A selection of old gravestones from the Chapel Yard Cemetery on Chapel Street in Inverness. Most of the standing gravestones I could read are from the late 18th and all the way through the 19th Centuries, but apparently there is still one remaining stone from the 1600s – not that I could find it though.
There has been a burial ground of some kind or other on this site since the 12th Century, where there stood a chapel dedicated to the Blessed Virgin Mary of the Green, so there must have been a lot of people buried here over the centuries since, long forgotten in the mists of time.
After the Jacobite Rebellion of 1745 Bonnie Prince Charlie’s followers destroyed a lot of the old tombs of ancestral families who did not support the cause – historic vandalism certainly has a lot to answer for when it comes to such wanton desecration of hallowed ground. (Looking at you here, Henry VIII, with your reformation rampage and deliberate demolition of so many religious relics in the mid-1500s.)
Looking around today it’s hard not to notice so many ‘and their children’ additions to the current old stones remaining in situ, with many children not even being named individually, but I suppose infant mortality would have been high in those days. Two gravestones photographed here that particularly caught my attention are inscribed only as follows:
‘John McLeod and Margaret McIntosh A Lovely Wife & A Dutiful Mother 1823’
‘1855 Our Little Ones’
I can think of a worse epitaph than being remembered as being a lovely wife and a dutiful mother, but how sad to have a whole gravestone dedicated only to your nameless lost children… ❤
I quite like the way the branches of the tree growing so close behind it seem to create a continuation of the twisting tree design on this celtic cross gravestone, camouflaging it in a complex embrace of light and shade 🙂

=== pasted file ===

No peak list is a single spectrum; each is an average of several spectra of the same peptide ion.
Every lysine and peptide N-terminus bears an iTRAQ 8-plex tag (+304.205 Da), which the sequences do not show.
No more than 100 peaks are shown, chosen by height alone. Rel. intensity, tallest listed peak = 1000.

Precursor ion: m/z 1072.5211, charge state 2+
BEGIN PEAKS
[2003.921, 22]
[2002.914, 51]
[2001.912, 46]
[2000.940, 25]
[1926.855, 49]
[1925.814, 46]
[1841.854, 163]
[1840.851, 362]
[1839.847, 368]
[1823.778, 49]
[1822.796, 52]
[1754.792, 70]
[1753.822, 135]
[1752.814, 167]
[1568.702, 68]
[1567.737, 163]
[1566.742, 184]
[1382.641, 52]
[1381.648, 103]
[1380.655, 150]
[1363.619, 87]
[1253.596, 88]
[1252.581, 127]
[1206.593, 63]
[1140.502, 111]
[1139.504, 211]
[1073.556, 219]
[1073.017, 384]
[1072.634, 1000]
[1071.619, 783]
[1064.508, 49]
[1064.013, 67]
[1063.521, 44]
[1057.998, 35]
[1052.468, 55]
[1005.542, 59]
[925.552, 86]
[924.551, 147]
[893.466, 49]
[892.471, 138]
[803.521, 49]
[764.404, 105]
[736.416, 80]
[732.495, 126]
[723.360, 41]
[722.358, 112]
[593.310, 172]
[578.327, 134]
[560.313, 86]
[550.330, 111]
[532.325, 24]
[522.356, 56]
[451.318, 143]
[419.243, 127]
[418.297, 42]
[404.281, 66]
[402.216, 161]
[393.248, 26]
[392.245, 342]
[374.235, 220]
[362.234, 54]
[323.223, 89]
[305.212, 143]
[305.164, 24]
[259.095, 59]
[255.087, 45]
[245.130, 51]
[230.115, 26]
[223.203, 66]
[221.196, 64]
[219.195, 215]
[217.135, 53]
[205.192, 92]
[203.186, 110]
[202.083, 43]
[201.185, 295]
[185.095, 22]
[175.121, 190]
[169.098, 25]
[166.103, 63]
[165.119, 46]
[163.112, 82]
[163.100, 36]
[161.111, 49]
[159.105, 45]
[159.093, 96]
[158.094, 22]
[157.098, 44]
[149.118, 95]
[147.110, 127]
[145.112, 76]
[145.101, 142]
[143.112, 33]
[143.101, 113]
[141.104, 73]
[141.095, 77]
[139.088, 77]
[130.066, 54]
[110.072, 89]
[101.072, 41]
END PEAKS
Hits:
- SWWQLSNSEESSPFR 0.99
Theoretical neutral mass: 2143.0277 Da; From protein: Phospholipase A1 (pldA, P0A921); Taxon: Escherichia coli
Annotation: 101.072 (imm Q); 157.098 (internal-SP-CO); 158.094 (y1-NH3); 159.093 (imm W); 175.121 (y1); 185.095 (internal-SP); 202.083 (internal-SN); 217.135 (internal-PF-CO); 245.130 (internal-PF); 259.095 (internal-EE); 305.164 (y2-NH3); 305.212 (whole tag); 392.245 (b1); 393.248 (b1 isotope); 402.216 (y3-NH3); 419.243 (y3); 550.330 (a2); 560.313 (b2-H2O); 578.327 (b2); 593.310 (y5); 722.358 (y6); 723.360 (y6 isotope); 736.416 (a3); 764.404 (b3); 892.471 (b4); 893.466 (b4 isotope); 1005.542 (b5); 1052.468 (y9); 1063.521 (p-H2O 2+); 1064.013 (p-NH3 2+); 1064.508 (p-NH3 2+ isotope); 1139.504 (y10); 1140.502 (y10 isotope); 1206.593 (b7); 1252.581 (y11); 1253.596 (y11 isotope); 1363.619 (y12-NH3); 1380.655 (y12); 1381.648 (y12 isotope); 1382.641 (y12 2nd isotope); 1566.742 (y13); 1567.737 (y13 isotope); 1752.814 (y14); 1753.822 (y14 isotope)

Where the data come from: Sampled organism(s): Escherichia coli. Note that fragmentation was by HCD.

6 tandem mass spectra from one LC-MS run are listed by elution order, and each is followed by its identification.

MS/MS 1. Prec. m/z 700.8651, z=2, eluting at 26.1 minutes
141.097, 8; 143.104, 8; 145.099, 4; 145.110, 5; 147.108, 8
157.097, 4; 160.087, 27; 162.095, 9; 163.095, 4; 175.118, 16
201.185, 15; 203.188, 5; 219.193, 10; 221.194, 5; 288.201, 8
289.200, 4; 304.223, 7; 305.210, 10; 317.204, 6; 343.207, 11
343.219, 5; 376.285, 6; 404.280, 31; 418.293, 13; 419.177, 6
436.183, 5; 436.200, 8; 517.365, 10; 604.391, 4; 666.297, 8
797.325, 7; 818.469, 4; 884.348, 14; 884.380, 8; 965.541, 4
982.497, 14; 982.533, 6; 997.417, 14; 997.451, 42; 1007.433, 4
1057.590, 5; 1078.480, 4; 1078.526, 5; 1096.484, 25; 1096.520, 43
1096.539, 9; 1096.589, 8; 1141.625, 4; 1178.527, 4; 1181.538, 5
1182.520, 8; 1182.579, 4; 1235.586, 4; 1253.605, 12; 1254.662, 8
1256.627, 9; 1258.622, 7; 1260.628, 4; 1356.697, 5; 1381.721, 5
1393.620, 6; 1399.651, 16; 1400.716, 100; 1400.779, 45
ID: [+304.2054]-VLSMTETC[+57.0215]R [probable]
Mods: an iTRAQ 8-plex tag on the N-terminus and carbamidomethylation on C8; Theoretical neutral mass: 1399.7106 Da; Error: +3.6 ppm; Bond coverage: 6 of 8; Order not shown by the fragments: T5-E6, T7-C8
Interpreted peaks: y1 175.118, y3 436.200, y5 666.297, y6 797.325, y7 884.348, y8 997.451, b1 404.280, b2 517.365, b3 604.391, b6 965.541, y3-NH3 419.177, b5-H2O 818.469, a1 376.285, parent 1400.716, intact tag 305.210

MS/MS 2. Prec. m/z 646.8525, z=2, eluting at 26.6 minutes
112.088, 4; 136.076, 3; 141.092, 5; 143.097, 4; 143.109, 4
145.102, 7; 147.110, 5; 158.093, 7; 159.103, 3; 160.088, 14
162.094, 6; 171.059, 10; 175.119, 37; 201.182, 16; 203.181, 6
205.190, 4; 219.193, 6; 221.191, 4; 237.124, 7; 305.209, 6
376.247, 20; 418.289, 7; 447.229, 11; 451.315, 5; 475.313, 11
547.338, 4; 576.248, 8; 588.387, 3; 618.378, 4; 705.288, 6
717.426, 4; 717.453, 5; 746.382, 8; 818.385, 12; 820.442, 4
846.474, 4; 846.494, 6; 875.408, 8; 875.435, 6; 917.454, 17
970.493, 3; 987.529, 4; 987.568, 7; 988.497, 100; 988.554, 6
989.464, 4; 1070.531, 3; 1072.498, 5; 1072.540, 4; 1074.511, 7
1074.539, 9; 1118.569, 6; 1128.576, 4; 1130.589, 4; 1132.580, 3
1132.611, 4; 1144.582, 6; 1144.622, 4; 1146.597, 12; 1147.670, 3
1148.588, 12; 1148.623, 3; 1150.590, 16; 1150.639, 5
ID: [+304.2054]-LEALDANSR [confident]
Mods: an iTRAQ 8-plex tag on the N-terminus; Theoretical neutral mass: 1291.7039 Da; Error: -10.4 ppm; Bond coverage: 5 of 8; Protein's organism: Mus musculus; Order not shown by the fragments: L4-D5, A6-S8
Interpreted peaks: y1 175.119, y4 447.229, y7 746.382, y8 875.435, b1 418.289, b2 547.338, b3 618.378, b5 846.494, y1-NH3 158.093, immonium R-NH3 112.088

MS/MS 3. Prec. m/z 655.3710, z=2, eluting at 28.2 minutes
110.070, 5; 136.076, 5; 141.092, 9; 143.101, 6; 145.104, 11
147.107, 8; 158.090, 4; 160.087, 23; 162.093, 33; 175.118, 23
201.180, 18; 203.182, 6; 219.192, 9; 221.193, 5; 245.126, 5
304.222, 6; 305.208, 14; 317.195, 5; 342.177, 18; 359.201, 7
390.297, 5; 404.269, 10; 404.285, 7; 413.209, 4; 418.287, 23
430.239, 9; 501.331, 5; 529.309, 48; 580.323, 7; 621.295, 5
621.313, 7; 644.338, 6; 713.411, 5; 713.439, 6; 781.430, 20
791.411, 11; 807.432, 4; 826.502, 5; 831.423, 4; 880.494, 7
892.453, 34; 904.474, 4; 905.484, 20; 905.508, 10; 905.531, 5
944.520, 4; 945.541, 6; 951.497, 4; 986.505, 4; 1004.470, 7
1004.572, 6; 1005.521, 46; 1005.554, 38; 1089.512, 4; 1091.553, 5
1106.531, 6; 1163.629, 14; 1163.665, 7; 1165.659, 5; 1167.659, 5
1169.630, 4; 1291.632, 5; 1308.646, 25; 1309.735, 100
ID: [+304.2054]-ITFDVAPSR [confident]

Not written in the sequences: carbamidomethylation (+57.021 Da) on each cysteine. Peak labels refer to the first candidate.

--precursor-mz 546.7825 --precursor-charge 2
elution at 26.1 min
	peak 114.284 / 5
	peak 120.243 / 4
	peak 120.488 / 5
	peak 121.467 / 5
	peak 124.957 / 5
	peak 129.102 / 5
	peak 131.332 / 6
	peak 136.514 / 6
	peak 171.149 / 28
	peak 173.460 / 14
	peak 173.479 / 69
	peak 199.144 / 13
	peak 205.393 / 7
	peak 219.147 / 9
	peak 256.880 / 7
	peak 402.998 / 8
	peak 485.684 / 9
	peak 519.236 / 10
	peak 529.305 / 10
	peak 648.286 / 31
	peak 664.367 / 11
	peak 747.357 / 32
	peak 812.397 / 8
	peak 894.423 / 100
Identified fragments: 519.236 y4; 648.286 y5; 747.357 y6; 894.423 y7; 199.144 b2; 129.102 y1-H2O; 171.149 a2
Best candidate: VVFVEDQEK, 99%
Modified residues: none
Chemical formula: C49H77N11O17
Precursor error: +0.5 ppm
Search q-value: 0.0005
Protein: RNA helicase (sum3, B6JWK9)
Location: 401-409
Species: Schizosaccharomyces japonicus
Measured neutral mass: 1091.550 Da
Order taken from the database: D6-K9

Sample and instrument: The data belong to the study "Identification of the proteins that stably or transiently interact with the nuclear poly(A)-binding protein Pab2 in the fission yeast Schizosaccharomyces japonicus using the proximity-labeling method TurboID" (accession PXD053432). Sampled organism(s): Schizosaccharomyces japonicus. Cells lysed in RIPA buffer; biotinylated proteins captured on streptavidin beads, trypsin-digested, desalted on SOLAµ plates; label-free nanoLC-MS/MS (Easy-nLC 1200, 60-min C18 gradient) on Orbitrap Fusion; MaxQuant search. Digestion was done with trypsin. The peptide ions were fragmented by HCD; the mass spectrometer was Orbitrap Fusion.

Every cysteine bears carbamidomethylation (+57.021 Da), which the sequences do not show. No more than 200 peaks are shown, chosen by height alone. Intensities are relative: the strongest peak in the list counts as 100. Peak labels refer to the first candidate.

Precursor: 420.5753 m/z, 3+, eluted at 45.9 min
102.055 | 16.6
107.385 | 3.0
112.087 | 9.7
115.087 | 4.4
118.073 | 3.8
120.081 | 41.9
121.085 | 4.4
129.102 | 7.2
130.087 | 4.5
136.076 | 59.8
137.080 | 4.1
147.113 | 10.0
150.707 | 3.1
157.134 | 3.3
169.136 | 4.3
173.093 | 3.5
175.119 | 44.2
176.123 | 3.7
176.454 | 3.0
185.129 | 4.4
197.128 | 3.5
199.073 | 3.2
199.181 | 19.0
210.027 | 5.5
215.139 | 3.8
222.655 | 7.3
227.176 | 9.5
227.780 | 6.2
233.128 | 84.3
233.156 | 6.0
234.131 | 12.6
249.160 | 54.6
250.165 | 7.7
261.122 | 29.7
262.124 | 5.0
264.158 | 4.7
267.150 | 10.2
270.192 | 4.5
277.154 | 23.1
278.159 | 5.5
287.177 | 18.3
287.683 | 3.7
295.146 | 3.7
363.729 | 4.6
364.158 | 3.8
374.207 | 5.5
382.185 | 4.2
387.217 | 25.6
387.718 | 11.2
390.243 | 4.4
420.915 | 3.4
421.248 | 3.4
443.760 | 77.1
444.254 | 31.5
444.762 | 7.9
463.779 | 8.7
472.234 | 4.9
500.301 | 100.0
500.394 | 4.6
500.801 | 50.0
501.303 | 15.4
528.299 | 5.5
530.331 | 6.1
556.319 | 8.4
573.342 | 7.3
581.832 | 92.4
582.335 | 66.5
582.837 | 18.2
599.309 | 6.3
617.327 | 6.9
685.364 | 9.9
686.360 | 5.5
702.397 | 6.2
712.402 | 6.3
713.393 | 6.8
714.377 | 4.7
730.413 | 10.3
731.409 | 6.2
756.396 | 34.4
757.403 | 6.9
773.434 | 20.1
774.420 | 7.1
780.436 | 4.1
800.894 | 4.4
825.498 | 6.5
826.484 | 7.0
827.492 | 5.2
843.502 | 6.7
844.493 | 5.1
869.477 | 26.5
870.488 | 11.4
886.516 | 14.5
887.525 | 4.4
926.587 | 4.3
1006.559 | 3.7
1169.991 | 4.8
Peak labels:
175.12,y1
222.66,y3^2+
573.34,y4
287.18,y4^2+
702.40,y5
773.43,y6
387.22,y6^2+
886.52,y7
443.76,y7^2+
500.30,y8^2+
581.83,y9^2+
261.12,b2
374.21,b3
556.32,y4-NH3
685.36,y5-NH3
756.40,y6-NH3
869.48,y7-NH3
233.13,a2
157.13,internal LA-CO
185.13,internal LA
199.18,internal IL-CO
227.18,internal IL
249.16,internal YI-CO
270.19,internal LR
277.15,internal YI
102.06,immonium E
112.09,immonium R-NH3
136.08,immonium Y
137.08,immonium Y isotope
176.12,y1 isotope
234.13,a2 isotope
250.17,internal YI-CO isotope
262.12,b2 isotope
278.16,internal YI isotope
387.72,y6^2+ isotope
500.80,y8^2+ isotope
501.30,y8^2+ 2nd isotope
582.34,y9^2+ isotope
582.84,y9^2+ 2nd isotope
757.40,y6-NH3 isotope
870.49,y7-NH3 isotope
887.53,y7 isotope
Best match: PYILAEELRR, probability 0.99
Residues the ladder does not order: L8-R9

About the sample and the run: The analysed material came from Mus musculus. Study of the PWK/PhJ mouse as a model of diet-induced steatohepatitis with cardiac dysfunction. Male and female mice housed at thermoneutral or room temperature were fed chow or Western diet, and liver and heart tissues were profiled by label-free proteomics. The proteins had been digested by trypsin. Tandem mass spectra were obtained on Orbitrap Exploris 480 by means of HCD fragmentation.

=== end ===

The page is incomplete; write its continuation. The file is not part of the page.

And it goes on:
Tomnahurich Hill by the canal in Inverness looks all the world as if someone has deliberately made a rounded oval mound in the middle of a relatively flat river valley, but it’s actually a natural esker, created by a glacier during the last ice age.
The 70m (230ft) high wooded hill itself is home to the city’s cemetery, currently extended outwards to include the flat land skirting around the base. There is an old carriage track that still winds at a reasonable gradient from the eastern side around the hill to the top, or if you’re feeling more energetic there are several narrow woodland footpaths linked here and there by steep concrete steps to help your ascent.
But however you decide to get yourself up there, reaching the secluded old gravestones lining the flat hilltop and taking in the wonderful view beyond is a wonderful surprise. Because at either end the otherwise heavy treetops have been thinned out and cut down enough to be able to look out easily across towards the Black Isle to the north (those particular images I’ve saved for later) and past the large WWI War Memorial cross towards Loch Ness along the Caledonian Canal to the south.
Back down the hill again (using a different set of steps and paths) and walking around the western perimeter on my way home I came across a stone entrance dug into the steep hillside with a lovely metal door which I couldn’t resist photographing for today’s Thursday Doors – result! 🙂
For this year’s A-Z I’m going to take you on a photographic tour of My Inverness, Past andPresent. I grew up in the local area, I went to school here and brought up my three children here, but I moved away to London for 18 years before returning home for good at the end of last summer.
P.S. My initial plan for my A-Z posts has necessarily been curtailed somewhat due to the current coronavirus pandemic, but we’ll get through the alphabet one way or another, however creative my use of subjects may have to be – so thank you for visiting Inverness with me, and I hope you enjoy our trip!
I’m in need of a little creative motivation just now so have signed up for Leanne Cole’s 30 Day Photo Challenge, where each day I’ll be sent an email with a challenge. I don’t know if I’ll necessarily manage 30 consecutive days, or even get them all done in order, but I’ll give it a go!
Day 1 is simply ‘one’… so it’s maybe a bit off-the-wall but here’s one stone angel missing one hand…